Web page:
So, got any strong feelings as to what makes a good home page? Always been curious about that, never seen much research on it, though…
Send your comments to firstname.lastname@example.org
The UrbanSurvival Mall:
Peoplenomics This Week:
A Bad MoM, Real About Real Estate, and Depression Era Myths
Three parts to this week’s report: Part 3 will deal with the very worrisome report from HPH modelspace which was posted on the UrbanSurvival site on Saturday. Part 2 reviews some of the macro “myths” were that came out of the first Depression and how the systematic dismembering of those hard-learnt lessons set the stage for the great pain yet to come here in the second Depression; which brings us to Part 1 – a much larger/further housing price collapse, and massive (and rising) unemployment. It’s unfortunately simple when you look at implied housing prices resulting from even modest declines in aggregate loan-to-value (LTV) rates…
My commodity broker JB Slear and I have written a simple book to get you started on high density hydroponics. It’s an example of how someone with a little creativity, access to a few ‘dollar stores’ and willing to try out some new farming techniques can grow an amazing amount of produce sin a very small space – like even an apartment balcony (if it gets some sunlight). Sound interesting? It’s just $10 bucks here…
No, when you tell your browser to ‘empty your cookies’ of web sites you’ve visited, it probably won’t get them all. Why? Because there is a whole class of ‘browser-independent’ cookies that will gobble up space on your hard drive, but more important is they will sneak out information about you without you being aware of it. Ever week I get emails like this one:
“Thanks again for the Maxa Tools recommendation, I never knew how much additional garbage gets attached every time I browse. “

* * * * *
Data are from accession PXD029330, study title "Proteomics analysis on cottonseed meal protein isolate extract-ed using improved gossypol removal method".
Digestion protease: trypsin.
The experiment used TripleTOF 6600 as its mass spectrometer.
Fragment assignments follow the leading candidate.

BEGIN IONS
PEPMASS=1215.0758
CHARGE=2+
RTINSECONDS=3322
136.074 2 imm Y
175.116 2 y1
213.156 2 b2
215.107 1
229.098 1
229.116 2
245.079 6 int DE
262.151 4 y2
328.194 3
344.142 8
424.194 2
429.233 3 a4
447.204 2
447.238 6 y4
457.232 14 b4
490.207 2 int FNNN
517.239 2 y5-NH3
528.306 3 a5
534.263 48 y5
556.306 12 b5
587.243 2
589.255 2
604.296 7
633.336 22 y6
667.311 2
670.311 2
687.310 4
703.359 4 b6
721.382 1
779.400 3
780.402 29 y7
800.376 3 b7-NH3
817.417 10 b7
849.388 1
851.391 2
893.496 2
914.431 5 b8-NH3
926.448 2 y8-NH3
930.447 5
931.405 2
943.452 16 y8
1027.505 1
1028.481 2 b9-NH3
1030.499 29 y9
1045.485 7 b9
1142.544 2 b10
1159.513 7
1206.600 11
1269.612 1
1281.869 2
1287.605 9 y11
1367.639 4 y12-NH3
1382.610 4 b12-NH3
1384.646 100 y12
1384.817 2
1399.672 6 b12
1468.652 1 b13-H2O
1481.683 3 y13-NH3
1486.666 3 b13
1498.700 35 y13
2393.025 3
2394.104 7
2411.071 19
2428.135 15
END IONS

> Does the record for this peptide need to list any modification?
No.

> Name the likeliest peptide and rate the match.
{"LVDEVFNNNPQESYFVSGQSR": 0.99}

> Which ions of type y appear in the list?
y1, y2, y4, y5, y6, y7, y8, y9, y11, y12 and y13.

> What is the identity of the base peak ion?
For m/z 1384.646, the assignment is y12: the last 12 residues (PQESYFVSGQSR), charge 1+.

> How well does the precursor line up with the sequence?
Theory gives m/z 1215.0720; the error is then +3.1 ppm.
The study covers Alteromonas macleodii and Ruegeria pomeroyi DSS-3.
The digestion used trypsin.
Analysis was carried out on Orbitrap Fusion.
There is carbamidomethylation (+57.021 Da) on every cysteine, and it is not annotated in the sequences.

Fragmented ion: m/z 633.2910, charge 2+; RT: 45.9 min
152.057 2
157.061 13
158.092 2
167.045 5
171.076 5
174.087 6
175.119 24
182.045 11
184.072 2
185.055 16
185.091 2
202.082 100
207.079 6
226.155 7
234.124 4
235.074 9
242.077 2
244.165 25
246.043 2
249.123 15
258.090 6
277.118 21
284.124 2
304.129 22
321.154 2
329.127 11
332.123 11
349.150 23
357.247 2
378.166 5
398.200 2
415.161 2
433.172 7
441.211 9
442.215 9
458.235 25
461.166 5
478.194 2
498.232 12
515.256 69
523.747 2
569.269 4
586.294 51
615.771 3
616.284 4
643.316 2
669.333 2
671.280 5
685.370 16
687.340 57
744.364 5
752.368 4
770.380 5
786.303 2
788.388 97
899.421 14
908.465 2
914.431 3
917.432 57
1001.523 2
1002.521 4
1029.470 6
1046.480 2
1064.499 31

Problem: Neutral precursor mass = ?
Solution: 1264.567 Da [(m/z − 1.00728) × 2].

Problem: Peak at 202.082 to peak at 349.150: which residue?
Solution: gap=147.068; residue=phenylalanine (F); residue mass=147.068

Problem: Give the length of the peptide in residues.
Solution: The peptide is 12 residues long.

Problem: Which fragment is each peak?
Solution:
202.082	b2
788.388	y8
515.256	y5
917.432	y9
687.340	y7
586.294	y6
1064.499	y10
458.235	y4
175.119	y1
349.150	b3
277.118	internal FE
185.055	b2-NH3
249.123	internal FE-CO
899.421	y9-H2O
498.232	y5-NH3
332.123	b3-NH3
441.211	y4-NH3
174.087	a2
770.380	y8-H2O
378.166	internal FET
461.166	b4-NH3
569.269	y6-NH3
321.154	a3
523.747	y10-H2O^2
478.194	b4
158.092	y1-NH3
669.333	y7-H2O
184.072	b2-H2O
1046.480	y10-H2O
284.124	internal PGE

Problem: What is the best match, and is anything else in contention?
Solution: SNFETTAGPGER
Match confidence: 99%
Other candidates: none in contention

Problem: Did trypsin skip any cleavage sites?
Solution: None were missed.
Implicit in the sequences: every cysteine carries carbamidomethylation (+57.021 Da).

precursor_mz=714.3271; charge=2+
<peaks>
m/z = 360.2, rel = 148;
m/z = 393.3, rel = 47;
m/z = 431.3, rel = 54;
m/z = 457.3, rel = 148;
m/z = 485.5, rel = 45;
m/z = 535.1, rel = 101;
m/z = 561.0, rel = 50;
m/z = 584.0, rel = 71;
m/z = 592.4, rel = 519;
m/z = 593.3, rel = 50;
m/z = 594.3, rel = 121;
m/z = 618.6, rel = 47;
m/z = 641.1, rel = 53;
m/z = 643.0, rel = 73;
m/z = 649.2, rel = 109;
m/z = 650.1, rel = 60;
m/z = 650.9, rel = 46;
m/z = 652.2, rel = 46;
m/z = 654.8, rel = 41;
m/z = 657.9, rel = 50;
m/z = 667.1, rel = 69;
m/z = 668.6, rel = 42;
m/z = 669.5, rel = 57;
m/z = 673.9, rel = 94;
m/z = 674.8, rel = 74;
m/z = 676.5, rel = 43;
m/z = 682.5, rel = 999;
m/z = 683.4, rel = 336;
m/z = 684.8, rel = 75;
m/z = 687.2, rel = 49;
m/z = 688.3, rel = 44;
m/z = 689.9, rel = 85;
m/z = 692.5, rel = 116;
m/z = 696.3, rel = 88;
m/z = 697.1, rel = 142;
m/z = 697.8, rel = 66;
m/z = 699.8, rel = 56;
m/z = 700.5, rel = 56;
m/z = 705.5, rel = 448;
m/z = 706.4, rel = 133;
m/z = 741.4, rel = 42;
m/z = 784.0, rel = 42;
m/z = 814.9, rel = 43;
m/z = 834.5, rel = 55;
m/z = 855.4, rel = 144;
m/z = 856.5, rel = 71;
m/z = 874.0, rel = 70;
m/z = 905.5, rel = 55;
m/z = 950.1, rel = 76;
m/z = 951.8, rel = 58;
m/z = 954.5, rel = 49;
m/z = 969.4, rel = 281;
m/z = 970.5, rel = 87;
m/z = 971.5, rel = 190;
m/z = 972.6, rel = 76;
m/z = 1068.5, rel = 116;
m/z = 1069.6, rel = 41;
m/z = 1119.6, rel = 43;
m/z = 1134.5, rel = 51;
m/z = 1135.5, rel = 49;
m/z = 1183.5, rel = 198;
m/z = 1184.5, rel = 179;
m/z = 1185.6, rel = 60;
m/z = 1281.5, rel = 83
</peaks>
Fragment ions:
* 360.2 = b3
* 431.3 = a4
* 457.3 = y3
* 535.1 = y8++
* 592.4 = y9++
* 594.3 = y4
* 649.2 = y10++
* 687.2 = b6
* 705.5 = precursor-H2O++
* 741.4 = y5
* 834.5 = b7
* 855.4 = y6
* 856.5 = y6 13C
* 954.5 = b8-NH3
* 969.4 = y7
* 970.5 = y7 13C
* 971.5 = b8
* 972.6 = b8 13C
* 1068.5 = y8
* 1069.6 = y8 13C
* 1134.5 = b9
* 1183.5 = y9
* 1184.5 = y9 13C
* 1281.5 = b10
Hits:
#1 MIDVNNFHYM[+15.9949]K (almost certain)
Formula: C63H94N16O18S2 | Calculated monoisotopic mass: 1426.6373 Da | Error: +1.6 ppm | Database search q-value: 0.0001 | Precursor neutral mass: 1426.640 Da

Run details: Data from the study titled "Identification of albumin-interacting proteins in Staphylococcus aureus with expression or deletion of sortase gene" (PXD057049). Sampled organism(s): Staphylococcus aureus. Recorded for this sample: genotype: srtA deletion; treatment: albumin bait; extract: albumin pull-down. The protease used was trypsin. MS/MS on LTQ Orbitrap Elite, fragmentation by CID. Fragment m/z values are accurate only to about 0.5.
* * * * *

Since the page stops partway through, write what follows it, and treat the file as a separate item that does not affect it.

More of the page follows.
Test drive it free by downloading it. To upgrade to full functionality will be $35 bucks. Is your privacy worth it?
Once you try it out, click the upgrade button (!) on the upper right hand side for the $35 unlock to get it to remove even those nasty and highly intrusive ‘non-browser specific’ cookies. Bonus: You computer may run faster. I’ve taken 1,000 37,970 41,837 cookies off my machine now. It’s just amazing. (I might ask their CTO to add one more digit to the “Total deleted till now” window…)
Attn: Mac Drivers: MCM does support the Safari Browser, but that does not mean it is compatible with Mac OS. Maxa-Tools only support the Windows world….so far. Given Jens and the other engineers time…
Want to be a thorn in the side of the Old World Order? Simply click here and send a link to this site to everyone on your distro list…Nothing more dangerous than sharp, clear-thinking upstarts who ask a lot of questions, eh? Unless you believe WTC-7 fell over on its own, of course….
“Live on $10,000″ Updated
I’ve told you in the past to order my ebook “How to Live on $10,000 a year or less…” with the rationale that “We’re all going to live it shortly, anyway.“ Don’t know as you have looked lately, but the unemployment rate is up more than 3% since I wrote the first edition of that book and underpasses have never been more homely. Worth ordering? Just visit www.liveontenthousand.com or, click this little whizzy…
It’s an automatic download. It’s written in an information dense style: The whole thing runs about 65 pages, but it gives you a vision of how to not only live on the cheap, but also how to migrate up the economic foodchain if you have a little hustle left… Click here for the index and details.